What is a
the right you see parts of a Canada Hemlock tree, Tsuga canadensis. Notice the
brown, seed-producing cone at the lower left, and the female equivalent
of a flower (the pistillate strobilus), at the upper right (like a tiny
brown pineapple with yellowish golfballs clustered atop it), and the immature, bluegreen
cone developing just to the left of the strobilus.
Features causing hemlocks to be "typical gymnosperms" include the fact that its leaves are needlelike and evergreen, and it produces cones. The same can be said about most of the best-known gymnosperms, including pines, spruce and firs.
However, these features are not what make a gymnosperm a gemnosperm. To properly define what a gymnosperm is, we have to get a little technical and speak in terms of flower and fruit anatomy. All gymnosperms share this one feature:
In our fruit section we say that, by definition, fruits are the structures that develop from maturing flower ovaries, and seeds develop from ovules inside the ovaries. Therefore, since gymnosperms have no ovaries, they do not produce real fruits, at least not in the botanical sense. Because no fruit tissue surrounds gymnosperm seeds, the seeds are said to be "naked." When early scientists wanted to express the term "naked seed" using word roots from classical Greek, they chose gymnos, which means "naked," and sperma, which means "seed," and came up with "gymnosperm."
Most but not all gymnosperms shed their seeds from scales held together in cones, not regular fruits. The picture at the right shows a cone of the Loblolly Pine, Pinus taeda, growing right outside my door. The three small, pale items on the left of the cone are the seeds, which drop from the cones when the bracts open, as they are here. The cone is about five inches long. A few gymnosperms, such as yews and ginkgoes, produce seed-bearing structures that actually do look "fruity." However, if you were to watch the seed-bearing structures of those plants as the ovules develop into seeds, you'd see for yourself that the seeds do not end up inside fruits. The fleshy parts which cause the seeds to look like fruits are actually modified seed coats -- part of the seeds themselves.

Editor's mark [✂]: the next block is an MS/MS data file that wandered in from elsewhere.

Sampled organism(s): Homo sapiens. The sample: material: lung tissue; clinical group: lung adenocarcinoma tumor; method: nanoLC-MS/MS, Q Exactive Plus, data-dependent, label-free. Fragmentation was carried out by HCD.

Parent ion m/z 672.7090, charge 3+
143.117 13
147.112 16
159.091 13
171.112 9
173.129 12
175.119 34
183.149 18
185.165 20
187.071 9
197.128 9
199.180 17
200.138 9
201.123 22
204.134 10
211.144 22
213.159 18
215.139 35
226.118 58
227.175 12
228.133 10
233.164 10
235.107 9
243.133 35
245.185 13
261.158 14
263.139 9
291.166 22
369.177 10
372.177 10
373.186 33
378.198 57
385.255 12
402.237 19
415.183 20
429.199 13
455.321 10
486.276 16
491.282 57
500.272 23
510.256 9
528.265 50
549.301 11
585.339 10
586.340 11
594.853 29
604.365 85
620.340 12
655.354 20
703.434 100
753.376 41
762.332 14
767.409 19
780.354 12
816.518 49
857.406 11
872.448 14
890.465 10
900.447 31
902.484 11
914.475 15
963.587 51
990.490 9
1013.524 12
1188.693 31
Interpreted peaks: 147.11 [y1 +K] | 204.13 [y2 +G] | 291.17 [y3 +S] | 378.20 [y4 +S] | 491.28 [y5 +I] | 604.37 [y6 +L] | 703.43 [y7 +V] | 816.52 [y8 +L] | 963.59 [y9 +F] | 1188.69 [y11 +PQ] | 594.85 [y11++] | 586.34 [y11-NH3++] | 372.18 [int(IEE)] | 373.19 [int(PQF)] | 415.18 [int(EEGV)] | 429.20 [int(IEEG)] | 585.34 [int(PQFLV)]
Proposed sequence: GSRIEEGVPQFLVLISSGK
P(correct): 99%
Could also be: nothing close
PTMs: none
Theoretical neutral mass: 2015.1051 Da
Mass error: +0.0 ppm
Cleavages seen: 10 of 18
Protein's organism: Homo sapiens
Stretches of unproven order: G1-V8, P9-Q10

At the left you see another kind of gymnosperm cone, this one produced on a member of the Cycas Family, the Zamiaceae.
Most but not all gymnosperms are evergreen, and most do not possess regular flat-bladed leaves. At the right you see the magnified tip of a Redcedar branch showing green scales typical of the Cypress Family, a gymnosperm family. You may also know about pine needles and the stiff single needles covering the branches of spruce and fir trees. All of these are photosynthesizing counterparts of leaves found on non-gymnosperm trees such as oaks and maples. The sprout at the left is about one inch long (2.5 cm) in real life.
Answering "what is a gymnosperm" in terms of plant classification is actually trickier nowadays than it used to be. Just within the last few years advances in the study of plant evolution (particularly using genetic sequencing) have brought about a revolution of thought about how plants are related to one another. Nonetheless, many specialists would agree that members of the following plant families are Gymnosperms:
To delve into the gymnosperm world in more detail you may want to look at these very in-depth books available at Amazon.com: